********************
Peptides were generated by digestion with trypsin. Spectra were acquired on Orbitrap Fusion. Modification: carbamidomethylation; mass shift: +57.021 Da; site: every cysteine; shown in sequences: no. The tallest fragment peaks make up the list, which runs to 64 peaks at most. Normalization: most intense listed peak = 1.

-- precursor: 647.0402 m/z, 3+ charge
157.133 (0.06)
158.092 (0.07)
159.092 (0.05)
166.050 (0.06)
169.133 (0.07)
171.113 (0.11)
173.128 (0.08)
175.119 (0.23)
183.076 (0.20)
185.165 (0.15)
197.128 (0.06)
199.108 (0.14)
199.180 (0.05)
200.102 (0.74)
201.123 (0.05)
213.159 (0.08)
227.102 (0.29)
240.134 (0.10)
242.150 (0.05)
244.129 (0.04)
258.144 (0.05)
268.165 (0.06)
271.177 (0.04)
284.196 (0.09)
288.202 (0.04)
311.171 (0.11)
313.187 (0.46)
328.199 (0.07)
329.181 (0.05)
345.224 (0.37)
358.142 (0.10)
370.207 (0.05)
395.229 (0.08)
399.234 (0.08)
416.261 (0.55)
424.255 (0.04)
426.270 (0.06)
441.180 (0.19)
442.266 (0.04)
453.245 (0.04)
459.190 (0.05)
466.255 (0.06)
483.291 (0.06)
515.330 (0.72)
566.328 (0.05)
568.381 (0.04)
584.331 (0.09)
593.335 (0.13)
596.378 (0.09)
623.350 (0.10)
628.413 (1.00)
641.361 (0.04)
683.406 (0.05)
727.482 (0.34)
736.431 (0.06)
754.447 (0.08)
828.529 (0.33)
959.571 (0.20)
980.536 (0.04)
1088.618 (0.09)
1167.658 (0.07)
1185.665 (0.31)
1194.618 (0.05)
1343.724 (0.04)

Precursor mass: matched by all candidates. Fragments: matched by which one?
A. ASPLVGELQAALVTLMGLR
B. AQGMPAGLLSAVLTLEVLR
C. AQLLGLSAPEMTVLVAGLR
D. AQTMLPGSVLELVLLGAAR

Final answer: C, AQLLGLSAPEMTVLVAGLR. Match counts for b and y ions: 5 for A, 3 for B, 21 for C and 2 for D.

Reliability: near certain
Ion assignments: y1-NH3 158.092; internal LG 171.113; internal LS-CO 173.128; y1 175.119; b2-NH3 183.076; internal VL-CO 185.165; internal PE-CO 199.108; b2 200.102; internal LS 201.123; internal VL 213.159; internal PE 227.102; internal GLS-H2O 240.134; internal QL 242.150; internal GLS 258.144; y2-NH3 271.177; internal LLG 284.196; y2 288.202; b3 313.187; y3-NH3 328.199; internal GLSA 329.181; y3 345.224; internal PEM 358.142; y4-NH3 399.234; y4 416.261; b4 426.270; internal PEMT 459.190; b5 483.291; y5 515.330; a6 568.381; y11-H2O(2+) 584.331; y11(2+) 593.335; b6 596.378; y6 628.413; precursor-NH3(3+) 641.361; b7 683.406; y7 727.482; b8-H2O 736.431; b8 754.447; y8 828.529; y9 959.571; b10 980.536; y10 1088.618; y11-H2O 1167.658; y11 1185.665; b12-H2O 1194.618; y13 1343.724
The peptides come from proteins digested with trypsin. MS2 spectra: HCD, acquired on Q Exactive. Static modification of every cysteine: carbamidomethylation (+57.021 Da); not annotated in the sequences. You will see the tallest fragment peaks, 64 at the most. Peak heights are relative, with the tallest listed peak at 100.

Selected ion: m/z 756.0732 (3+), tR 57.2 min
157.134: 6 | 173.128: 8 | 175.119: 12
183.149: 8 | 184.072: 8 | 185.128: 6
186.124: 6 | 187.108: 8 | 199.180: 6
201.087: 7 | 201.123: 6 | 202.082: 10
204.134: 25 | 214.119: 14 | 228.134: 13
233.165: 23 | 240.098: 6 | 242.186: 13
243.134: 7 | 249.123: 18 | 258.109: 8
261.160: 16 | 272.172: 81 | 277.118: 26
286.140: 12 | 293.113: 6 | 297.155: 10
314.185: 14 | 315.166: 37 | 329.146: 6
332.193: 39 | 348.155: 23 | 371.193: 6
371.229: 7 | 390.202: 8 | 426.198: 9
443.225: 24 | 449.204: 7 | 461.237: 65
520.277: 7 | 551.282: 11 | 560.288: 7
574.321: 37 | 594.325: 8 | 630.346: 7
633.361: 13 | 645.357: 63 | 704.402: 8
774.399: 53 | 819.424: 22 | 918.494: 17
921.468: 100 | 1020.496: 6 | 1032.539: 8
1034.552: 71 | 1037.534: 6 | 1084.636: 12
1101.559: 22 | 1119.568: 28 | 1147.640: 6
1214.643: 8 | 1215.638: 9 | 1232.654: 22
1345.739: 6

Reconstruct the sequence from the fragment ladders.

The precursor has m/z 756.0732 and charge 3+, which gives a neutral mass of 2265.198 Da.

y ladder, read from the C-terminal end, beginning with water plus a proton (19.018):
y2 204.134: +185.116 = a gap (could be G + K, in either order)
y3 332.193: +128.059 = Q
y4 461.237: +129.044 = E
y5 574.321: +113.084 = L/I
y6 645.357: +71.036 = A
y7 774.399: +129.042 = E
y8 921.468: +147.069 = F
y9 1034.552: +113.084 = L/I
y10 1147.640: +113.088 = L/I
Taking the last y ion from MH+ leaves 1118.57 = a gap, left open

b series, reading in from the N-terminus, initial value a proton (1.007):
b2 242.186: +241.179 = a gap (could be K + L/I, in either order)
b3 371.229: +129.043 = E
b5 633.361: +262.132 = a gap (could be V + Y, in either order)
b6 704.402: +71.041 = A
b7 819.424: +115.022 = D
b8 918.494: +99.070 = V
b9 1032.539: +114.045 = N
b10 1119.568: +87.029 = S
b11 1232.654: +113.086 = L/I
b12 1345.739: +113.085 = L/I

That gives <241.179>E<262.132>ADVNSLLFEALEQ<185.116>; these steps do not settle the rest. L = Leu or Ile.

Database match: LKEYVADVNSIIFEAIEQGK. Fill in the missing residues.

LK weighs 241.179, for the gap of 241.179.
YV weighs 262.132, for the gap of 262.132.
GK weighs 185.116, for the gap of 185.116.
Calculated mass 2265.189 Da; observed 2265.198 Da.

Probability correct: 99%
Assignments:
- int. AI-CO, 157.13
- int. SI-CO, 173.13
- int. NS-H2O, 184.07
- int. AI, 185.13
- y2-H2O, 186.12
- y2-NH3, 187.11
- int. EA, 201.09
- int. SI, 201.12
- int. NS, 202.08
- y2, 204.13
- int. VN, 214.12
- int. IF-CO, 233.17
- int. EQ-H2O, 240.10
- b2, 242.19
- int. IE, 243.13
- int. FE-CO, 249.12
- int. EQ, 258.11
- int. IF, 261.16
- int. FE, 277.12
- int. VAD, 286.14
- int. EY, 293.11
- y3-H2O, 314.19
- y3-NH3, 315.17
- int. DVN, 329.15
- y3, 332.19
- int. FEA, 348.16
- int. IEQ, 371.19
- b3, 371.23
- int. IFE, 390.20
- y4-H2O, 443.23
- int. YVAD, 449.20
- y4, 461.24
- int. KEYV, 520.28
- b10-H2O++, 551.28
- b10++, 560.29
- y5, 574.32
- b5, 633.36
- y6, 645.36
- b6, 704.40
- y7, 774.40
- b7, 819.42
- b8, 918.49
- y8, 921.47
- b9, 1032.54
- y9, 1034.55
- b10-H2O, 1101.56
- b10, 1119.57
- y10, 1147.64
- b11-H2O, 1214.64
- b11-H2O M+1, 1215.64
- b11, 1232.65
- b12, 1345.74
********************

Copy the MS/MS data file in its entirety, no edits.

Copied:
Peptides were generated by digestion with trypsin. Spectra were acquired on Orbitrap Fusion. Modification: carbamidomethylation; mass shift: +57.021 Da; site: every cysteine; shown in sequences: no. The tallest fragment peaks make up the list, which runs to 64 peaks at most. Normalization: most intense listed peak = 1.

-- precursor: 647.0402 m/z, 3+ charge
157.133 (0.06)
158.092 (0.07)
159.092 (0.05)
166.050 (0.06)
169.133 (0.07)
171.113 (0.11)
173.128 (0.08)
175.119 (0.23)
183.076 (0.20)
185.165 (0.15)
197.128 (0.06)
199.108 (0.14)
199.180 (0.05)
200.102 (0.74)
201.123 (0.05)
213.159 (0.08)
227.102 (0.29)
240.134 (0.10)
242.150 (0.05)
244.129 (0.04)
258.144 (0.05)
268.165 (0.06)
271.177 (0.04)
284.196 (0.09)
288.202 (0.04)
311.171 (0.11)
313.187 (0.46)
328.199 (0.07)
329.181 (0.05)
345.224 (0.37)
358.142 (0.10)
370.207 (0.05)
395.229 (0.08)
399.234 (0.08)
416.261 (0.55)
424.255 (0.04)
426.270 (0.06)
441.180 (0.19)
442.266 (0.04)
453.245 (0.04)
459.190 (0.05)
466.255 (0.06)
483.291 (0.06)
515.330 (0.72)
566.328 (0.05)
568.381 (0.04)
584.331 (0.09)
593.335 (0.13)
596.378 (0.09)
623.350 (0.10)
628.413 (1.00)
641.361 (0.04)
683.406 (0.05)
727.482 (0.34)
736.431 (0.06)
754.447 (0.08)
828.529 (0.33)
959.571 (0.20)
980.536 (0.04)
1088.618 (0.09)
1167.658 (0.07)
1185.665 (0.31)
1194.618 (0.05)
1343.724 (0.04)

Precursor mass: matched by all candidates. Fragments: matched by which one?
A. ASPLVGELQAALVTLMGLR
B. AQGMPAGLLSAVLTLEVLR
C. AQLLGLSAPEMTVLVAGLR
D. AQTMLPGSVLELVLLGAAR

Final answer: C, AQLLGLSAPEMTVLVAGLR. Match counts for b and y ions: 5 for A, 3 for B, 21 for C and 2 for D.

Reliability: near certain
Ion assignments: y1-NH3 158.092; internal LG 171.113; internal LS-CO 173.128; y1 175.119; b2-NH3 183.076; internal VL-CO 185.165; internal PE-CO 199.108; b2 200.102; internal LS 201.123; internal VL 213.159; internal PE 227.102; internal GLS-H2O 240.134; internal QL 242.150; internal GLS 258.144; y2-NH3 271.177; internal LLG 284.196; y2 288.202; b3 313.187; y3-NH3 328.199; internal GLSA 329.181; y3 345.224; internal PEM 358.142; y4-NH3 399.234; y4 416.261; b4 426.270; internal PEMT 459.190; b5 483.291; y5 515.330; a6 568.381; y11-H2O(2+) 584.331; y11(2+) 593.335; b6 596.378; y6 628.413; precursor-NH3(3+) 641.361; b7 683.406; y7 727.482; b8-H2O 736.431; b8 754.447; y8 828.529; y9 959.571; b10 980.536; y10 1088.618; y11-H2O 1167.658; y11 1185.665; b12-H2O 1194.618; y13 1343.724
The peptides come from proteins digested with trypsin. MS2 spectra: HCD, acquired on Q Exactive. Static modification of every cysteine: carbamidomethylation (+57.021 Da); not annotated in the sequences. You will see the tallest fragment peaks, 64 at the most. Peak heights are relative, with the tallest listed peak at 100.

Selected ion: m/z 756.0732 (3+), tR 57.2 min
157.134: 6 | 173.128: 8 | 175.119: 12
183.149: 8 | 184.072: 8 | 185.128: 6
186.124: 6 | 187.108: 8 | 199.180: 6
201.087: 7 | 201.123: 6 | 202.082: 10
204.134: 25 | 214.119: 14 | 228.134: 13
233.165: 23 | 240.098: 6 | 242.186: 13
243.134: 7 | 249.123: 18 | 258.109: 8
261.160: 16 | 272.172: 81 | 277.118: 26
286.140: 12 | 293.113: 6 | 297.155: 10
314.185: 14 | 315.166: 37 | 329.146: 6
332.193: 39 | 348.155: 23 | 371.193: 6
371.229: 7 | 390.202: 8 | 426.198: 9
443.225: 24 | 449.204: 7 | 461.237: 65
520.277: 7 | 551.282: 11 | 560.288: 7
574.321: 37 | 594.325: 8 | 630.346: 7
633.361: 13 | 645.357: 63 | 704.402: 8
774.399: 53 | 819.424: 22 | 918.494: 17
921.468: 100 | 1020.496: 6 | 1032.539: 8
1034.552: 71 | 1037.534: 6 | 1084.636: 12
1101.559: 22 | 1119.568: 28 | 1147.640: 6
1214.643: 8 | 1215.638: 9 | 1232.654: 22
1345.739: 6

Reconstruct the sequence from the fragment ladders.

The precursor has m/z 756.0732 and charge 3+, which gives a neutral mass of 2265.198 Da.

y ladder, read from the C-terminal end, beginning with water plus a proton (19.018):
y2 204.134: +185.116 = a gap (could be G + K, in either order)
y3 332.193: +128.059 = Q
y4 461.237: +129.044 = E
y5 574.321: +113.084 = L/I
y6 645.357: +71.036 = A
y7 774.399: +129.042 = E
y8 921.468: +147.069 = F
y9 1034.552: +113.084 = L/I
y10 1147.640: +113.088 = L/I
Taking the last y ion from MH+ leaves 1118.57 = a gap, left open

b series, reading in from the N-terminus, initial value a proton (1.007):
b2 242.186: +241.179 = a gap (could be K + L/I, in either order)
b3 371.229: +129.043 = E
b5 633.361: +262.132 = a gap (could be V + Y, in either order)
b6 704.402: +71.041 = A
b7 819.424: +115.022 = D
b8 918.494: +99.070 = V
b9 1032.539: +114.045 = N
b10 1119.568: +87.029 = S
b11 1232.654: +113.086 = L/I
b12 1345.739: +113.085 = L/I

That gives <241.179>E<262.132>ADVNSLLFEALEQ<185.116>; these steps do not settle the rest. L = Leu or Ile.

Database match: LKEYVADVNSIIFEAIEQGK. Fill in the missing residues.

LK weighs 241.179, for the gap of 241.179.
YV weighs 262.132, for the gap of 262.132.
GK weighs 185.116, for the gap of 185.116.
Calculated mass 2265.189 Da; observed 2265.198 Da.

Probability correct: 99%
Assignments:
- int. AI-CO, 157.13
- int. SI-CO, 173.13
- int. NS-H2O, 184.07
- int. AI, 185.13
- y2-H2O, 186.12
- y2-NH3, 187.11
- int. EA, 201.09
- int. SI, 201.12
- int. NS, 202.08
- y2, 204.13
- int. VN, 214.12
- int. IF-CO, 233.17
- int. EQ-H2O, 240.10
- b2, 242.19
- int. IE, 243.13
- int. FE-CO, 249.12
- int. EQ, 258.11
- int. IF, 261.16
- int. FE, 277.12
- int. VAD, 286.14
- int. EY, 293.11
- y3-H2O, 314.19
- y3-NH3, 315.17
- int. DVN, 329.15
- y3, 332.19
- int. FEA, 348.16
- int. IEQ, 371.19
- b3, 371.23
- int. IFE, 390.20
- y4-H2O, 443.23
- int. YVAD, 449.20
- y4, 461.24
- int. KEYV, 520.28
- b10-H2O++, 551.28
- b10++, 560.29
- y5, 574.32
- b5, 633.36
- y6, 645.36
- b6, 704.40
- y7, 774.40
- b7, 819.42
- b8, 918.49
- y8, 921.47
- b9, 1032.54
- y9, 1034.55
- b10-H2O, 1101.56
- b10, 1119.57
- y10, 1147.64
- b11-H2O, 1214.64
- b11-H2O M+1, 1215.64
- b11, 1232.65
- b12, 1345.74